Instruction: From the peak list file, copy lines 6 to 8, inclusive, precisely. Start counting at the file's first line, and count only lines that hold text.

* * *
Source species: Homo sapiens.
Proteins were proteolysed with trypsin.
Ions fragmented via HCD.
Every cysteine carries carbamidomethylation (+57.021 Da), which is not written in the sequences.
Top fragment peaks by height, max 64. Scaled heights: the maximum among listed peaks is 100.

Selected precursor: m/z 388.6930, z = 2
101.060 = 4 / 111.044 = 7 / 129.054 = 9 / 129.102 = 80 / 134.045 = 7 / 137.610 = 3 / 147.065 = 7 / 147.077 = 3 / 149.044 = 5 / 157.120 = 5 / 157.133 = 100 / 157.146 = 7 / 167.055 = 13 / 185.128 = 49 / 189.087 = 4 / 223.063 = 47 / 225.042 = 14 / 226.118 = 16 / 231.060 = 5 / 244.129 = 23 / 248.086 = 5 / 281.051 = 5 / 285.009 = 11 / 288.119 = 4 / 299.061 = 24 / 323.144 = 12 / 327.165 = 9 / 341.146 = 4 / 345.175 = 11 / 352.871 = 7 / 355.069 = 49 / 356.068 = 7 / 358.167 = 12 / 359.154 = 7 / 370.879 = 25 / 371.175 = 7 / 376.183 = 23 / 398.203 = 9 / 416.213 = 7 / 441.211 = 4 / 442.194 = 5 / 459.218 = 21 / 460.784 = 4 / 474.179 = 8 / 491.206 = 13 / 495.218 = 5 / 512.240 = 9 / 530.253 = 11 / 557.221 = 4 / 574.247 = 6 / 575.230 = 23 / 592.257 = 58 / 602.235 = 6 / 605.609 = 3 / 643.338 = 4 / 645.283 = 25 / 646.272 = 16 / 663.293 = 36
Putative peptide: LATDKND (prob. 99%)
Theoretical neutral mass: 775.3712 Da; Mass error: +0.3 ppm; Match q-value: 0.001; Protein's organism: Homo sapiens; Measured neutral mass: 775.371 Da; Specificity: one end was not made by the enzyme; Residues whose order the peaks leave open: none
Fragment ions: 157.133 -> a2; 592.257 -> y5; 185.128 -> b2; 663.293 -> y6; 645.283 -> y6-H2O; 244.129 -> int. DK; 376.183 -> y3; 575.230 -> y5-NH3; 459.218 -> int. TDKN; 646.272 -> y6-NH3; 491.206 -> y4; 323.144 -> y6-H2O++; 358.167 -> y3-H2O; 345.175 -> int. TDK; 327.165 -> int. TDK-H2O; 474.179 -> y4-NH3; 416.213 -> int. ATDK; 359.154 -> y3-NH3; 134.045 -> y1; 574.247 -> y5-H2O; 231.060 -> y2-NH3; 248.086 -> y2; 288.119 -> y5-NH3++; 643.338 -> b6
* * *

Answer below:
Selected precursor: m/z 388.6930, z = 2
101.060 = 4 / 111.044 = 7 / 129.054 = 9 / 129.102 = 80 / 134.045 = 7 / 137.610 = 3 / 147.065 = 7 / 147.077 = 3 / 149.044 = 5 / 157.120 = 5 / 157.133 = 100 / 157.146 = 7 / 167.055 = 13 / 185.128 = 49 / 189.087 = 4 / 223.063 = 47 / 225.042 = 14 / 226.118 = 16 / 231.060 = 5 / 244.129 = 23 / 248.086 = 5 / 281.051 = 5 / 285.009 = 11 / 288.119 = 4 / 299.061 = 24 / 323.144 = 12 / 327.165 = 9 / 341.146 = 4 / 345.175 = 11 / 352.871 = 7 / 355.069 = 49 / 356.068 = 7 / 358.167 = 12 / 359.154 = 7 / 370.879 = 25 / 371.175 = 7 / 376.183 = 23 / 398.203 = 9 / 416.213 = 7 / 441.211 = 4 / 442.194 = 5 / 459.218 = 21 / 460.784 = 4 / 474.179 = 8 / 491.206 = 13 / 495.218 = 5 / 512.240 = 9 / 530.253 = 11 / 557.221 = 4 / 574.247 = 6 / 575.230 = 23 / 592.257 = 58 / 602.235 = 6 / 605.609 = 3 / 643.338 = 4 / 645.283 = 25 / 646.272 = 16 / 663.293 = 36
Putative peptide: LATDKND (prob. 99%)